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Amy Tan opens her story "The Rules of the Game" with an "example of old world wisdom" (Biagiarelli 7-8): " Wise guy, he not go against wind. In Chinese we say, Come from South, blow with wind-poom!-North will follow. Strongest wind cannot be seen " preaches Waverly Jongs mother to her daughter (Tan, Amy. "Rules. . ." 262). This type of wisdom seems to be a motif in her story. In-fact, there are a number of motifs in this story, and one of them is the input of herself and her heritage. Amy Tan, who was born in Oakland, California in the early 1950s, was influenced by Chinese culture introduced to her through her immigrant mother (Biagiarelli 7). In Amy Tans short story, "Rules of the Games", The authors introspective style comes across as the Chinese heritage that seems to recur and may be a reflection of her own past.
Speaking about her past, Amy Ruth Tan was born ". . .in the predominantly white neighbor-hood of Oakland, California. . ." on February 19th, 1952 (Adams 1). Her parents, John and Daisy Tan, were both immigrants from China. Daisy was married and had 3 children in China before she was forced to leave because of "the communists seizing control"(Biagiarelli 7) of her country. She left China and came to America where she met John Tan. John worked for the United States Information Service before immigrating to America. When Amy was only fourteen, she endured a horrible tragedy: her father and brother both died of brain tumors (Biagiarelli 7).
After this, Amy and her mother moved to Montreux, Switzerland where she graduated high school in 1969. Then, she attended Linfield College where she met her husband; Lou DeMattei. She attended four other colleges, and graduated with a B.A. in English and Linguistics from San Jose University. Because of her parents heritage, she inputs a lot of Chinese culture into her works, like "Rules of the Game" (Biagiarelli 7).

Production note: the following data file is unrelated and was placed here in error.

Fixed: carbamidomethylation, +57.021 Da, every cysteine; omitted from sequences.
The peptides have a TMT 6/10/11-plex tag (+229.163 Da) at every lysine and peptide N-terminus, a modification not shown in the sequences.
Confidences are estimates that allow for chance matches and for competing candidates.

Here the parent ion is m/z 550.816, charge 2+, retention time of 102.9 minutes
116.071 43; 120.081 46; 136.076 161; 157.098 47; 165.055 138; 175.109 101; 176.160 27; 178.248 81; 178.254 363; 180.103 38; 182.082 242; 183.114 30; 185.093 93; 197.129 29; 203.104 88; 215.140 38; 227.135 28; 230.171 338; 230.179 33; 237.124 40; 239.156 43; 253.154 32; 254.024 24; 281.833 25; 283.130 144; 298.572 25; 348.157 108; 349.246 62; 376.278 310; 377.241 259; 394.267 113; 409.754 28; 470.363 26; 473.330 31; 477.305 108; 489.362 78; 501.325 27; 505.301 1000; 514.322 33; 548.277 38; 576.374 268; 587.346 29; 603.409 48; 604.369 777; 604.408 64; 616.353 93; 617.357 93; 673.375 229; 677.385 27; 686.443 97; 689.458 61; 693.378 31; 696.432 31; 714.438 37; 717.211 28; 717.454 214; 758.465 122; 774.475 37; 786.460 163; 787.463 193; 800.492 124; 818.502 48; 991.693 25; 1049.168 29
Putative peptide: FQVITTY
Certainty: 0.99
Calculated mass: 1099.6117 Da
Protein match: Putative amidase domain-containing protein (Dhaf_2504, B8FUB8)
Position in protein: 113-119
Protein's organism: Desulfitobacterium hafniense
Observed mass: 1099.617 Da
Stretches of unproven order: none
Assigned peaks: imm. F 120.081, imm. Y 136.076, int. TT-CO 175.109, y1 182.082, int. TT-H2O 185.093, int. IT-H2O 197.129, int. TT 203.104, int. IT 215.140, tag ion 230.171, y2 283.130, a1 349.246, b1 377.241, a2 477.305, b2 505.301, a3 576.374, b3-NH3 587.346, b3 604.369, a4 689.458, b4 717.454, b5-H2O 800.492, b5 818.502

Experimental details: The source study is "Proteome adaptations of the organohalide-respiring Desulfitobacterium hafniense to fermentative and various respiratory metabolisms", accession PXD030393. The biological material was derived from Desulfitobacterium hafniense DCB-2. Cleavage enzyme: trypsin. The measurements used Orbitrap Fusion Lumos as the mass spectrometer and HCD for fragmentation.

Amy tan is an author of several award-winning books and short stories, and some of her more well-know books include Joy Luck Club (which the short story "Rules of the Game" is apart of) and Opposite of Fate (Tan, Amy. "Just. . . ). Before becoming a fiction writer, Tan was a "language development consultant for developmentally disabled children and a freelance business writer for many communication and computer companies" (Biagiarelli 7).
The main character, or the person that is telling the story, is called Meimei; her real name is Waverly Jong. She is a young Chinese girl who lives in the chinatown of San Francisco with her family (like Amy Tan) and turns out to be very good at chess. Her mother, a Chinese immigrant, spoke broken English but was still able to serve as a mother figure for Meimei. She learns to play chess from her brother and some elderly chess players near a playground. She becomes very good and competes in many tournaments, but soon it grows out of hand. Her mother begins to brag and show off Meimei, and Meimei doesn't like this. The story ends with Meimei contemplating her next move against her mother, and plots it out like a chess board. She thought she was trapped, so she jumps out her window (Tan, Amy. "Rules. . ." 262-272).